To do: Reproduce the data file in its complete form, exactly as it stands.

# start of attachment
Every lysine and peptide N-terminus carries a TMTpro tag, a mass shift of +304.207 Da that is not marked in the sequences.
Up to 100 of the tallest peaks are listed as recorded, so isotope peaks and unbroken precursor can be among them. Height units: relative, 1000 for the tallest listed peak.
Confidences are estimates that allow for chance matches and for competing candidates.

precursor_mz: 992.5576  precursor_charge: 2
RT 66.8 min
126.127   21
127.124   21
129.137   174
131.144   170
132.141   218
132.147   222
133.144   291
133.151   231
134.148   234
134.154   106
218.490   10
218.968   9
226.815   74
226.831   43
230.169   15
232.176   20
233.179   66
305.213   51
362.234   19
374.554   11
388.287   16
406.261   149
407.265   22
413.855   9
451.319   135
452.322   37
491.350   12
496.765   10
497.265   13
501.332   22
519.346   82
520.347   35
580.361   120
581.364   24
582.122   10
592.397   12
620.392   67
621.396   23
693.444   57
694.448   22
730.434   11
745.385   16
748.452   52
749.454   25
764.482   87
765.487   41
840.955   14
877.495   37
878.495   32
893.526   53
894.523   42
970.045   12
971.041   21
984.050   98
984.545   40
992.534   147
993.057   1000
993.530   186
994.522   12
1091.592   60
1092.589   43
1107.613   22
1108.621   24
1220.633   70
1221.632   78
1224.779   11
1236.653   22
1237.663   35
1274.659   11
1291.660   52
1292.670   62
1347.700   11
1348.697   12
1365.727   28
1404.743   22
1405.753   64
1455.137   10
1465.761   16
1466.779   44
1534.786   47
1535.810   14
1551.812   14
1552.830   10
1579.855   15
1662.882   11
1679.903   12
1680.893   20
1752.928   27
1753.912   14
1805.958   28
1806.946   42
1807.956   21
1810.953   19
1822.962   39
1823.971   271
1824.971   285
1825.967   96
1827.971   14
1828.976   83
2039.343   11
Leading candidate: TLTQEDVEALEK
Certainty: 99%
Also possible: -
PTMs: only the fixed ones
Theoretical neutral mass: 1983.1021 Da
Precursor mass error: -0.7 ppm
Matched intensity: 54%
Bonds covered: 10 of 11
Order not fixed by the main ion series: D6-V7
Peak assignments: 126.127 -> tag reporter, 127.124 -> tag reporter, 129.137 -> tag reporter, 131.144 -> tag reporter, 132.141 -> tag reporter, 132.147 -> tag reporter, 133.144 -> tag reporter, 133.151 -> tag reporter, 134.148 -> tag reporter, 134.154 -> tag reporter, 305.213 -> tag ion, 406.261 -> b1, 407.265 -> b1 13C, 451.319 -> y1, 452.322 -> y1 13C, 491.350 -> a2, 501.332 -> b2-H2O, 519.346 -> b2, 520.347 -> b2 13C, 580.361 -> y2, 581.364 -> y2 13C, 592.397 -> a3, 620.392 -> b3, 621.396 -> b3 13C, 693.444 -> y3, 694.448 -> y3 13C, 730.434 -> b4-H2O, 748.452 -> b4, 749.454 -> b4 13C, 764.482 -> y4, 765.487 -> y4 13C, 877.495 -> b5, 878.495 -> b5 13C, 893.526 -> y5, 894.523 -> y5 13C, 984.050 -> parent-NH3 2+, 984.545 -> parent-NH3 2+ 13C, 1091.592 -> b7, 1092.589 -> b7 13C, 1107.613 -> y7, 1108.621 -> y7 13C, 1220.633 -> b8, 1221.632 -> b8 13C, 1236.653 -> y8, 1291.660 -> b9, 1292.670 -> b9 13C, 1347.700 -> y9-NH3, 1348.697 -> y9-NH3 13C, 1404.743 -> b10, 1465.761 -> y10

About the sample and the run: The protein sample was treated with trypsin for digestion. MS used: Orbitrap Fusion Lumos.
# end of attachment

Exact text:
Every lysine and peptide N-terminus carries a TMTpro tag, a mass shift of +304.207 Da that is not marked in the sequences.
Up to 100 of the tallest peaks are listed as recorded, so isotope peaks and unbroken precursor can be among them. Height units: relative, 1000 for the tallest listed peak.
Confidences are estimates that allow for chance matches and for competing candidates.

precursor_mz: 992.5576  precursor_charge: 2
RT 66.8 min
126.127   21
127.124   21
129.137   174
131.144   170
132.141   218
132.147   222
133.144   291
133.151   231
134.148   234
134.154   106
218.490   10
218.968   9
226.815   74
226.831   43
230.169   15
232.176   20
233.179   66
305.213   51
362.234   19
374.554   11
388.287   16
406.261   149
407.265   22
413.855   9
451.319   135
452.322   37
491.350   12
496.765   10
497.265   13
501.332   22
519.346   82
520.347   35
580.361   120
581.364   24
582.122   10
592.397   12
620.392   67
621.396   23
693.444   57
694.448   22
730.434   11
745.385   16
748.452   52
749.454   25
764.482   87
765.487   41
840.955   14
877.495   37
878.495   32
893.526   53
894.523   42
970.045   12
971.041   21
984.050   98
984.545   40
992.534   147
993.057   1000
993.530   186
994.522   12
1091.592   60
1092.589   43
1107.613   22
1108.621   24
1220.633   70
1221.632   78
1224.779   11
1236.653   22
1237.663   35
1274.659   11
1291.660   52
1292.670   62
1347.700   11
1348.697   12
1365.727   28
1404.743   22
1405.753   64
1455.137   10
1465.761   16
1466.779   44
1534.786   47
1535.810   14
1551.812   14
1552.830   10
1579.855   15
1662.882   11
1679.903   12
1680.893   20
1752.928   27
1753.912   14
1805.958   28
1806.946   42
1807.956   21
1810.953   19
1822.962   39
1823.971   271
1824.971   285
1825.967   96
1827.971   14
1828.976   83
2039.343   11
Leading candidate: TLTQEDVEALEK
Certainty: 99%
Also possible: -
PTMs: only the fixed ones
Theoretical neutral mass: 1983.1021 Da
Precursor mass error: -0.7 ppm
Matched intensity: 54%
Bonds covered: 10 of 11
Order not fixed by the main ion series: D6-V7
Peak assignments: 126.127 -> tag reporter, 127.124 -> tag reporter, 129.137 -> tag reporter, 131.144 -> tag reporter, 132.141 -> tag reporter, 132.147 -> tag reporter, 133.144 -> tag reporter, 133.151 -> tag reporter, 134.148 -> tag reporter, 134.154 -> tag reporter, 305.213 -> tag ion, 406.261 -> b1, 407.265 -> b1 13C, 451.319 -> y1, 452.322 -> y1 13C, 491.350 -> a2, 501.332 -> b2-H2O, 519.346 -> b2, 520.347 -> b2 13C, 580.361 -> y2, 581.364 -> y2 13C, 592.397 -> a3, 620.392 -> b3, 621.396 -> b3 13C, 693.444 -> y3, 694.448 -> y3 13C, 730.434 -> b4-H2O, 748.452 -> b4, 749.454 -> b4 13C, 764.482 -> y4, 765.487 -> y4 13C, 877.495 -> b5, 878.495 -> b5 13C, 893.526 -> y5, 894.523 -> y5 13C, 984.050 -> parent-NH3 2+, 984.545 -> parent-NH3 2+ 13C, 1091.592 -> b7, 1092.589 -> b7 13C, 1107.613 -> y7, 1108.621 -> y7 13C, 1220.633 -> b8, 1221.632 -> b8 13C, 1236.653 -> y8, 1291.660 -> b9, 1292.670 -> b9 13C, 1347.700 -> y9-NH3, 1348.697 -> y9-NH3 13C, 1404.743 -> b10, 1465.761 -> y10

About the sample and the run: The protein sample was treated with trypsin for digestion. MS used: Orbitrap Fusion Lumos.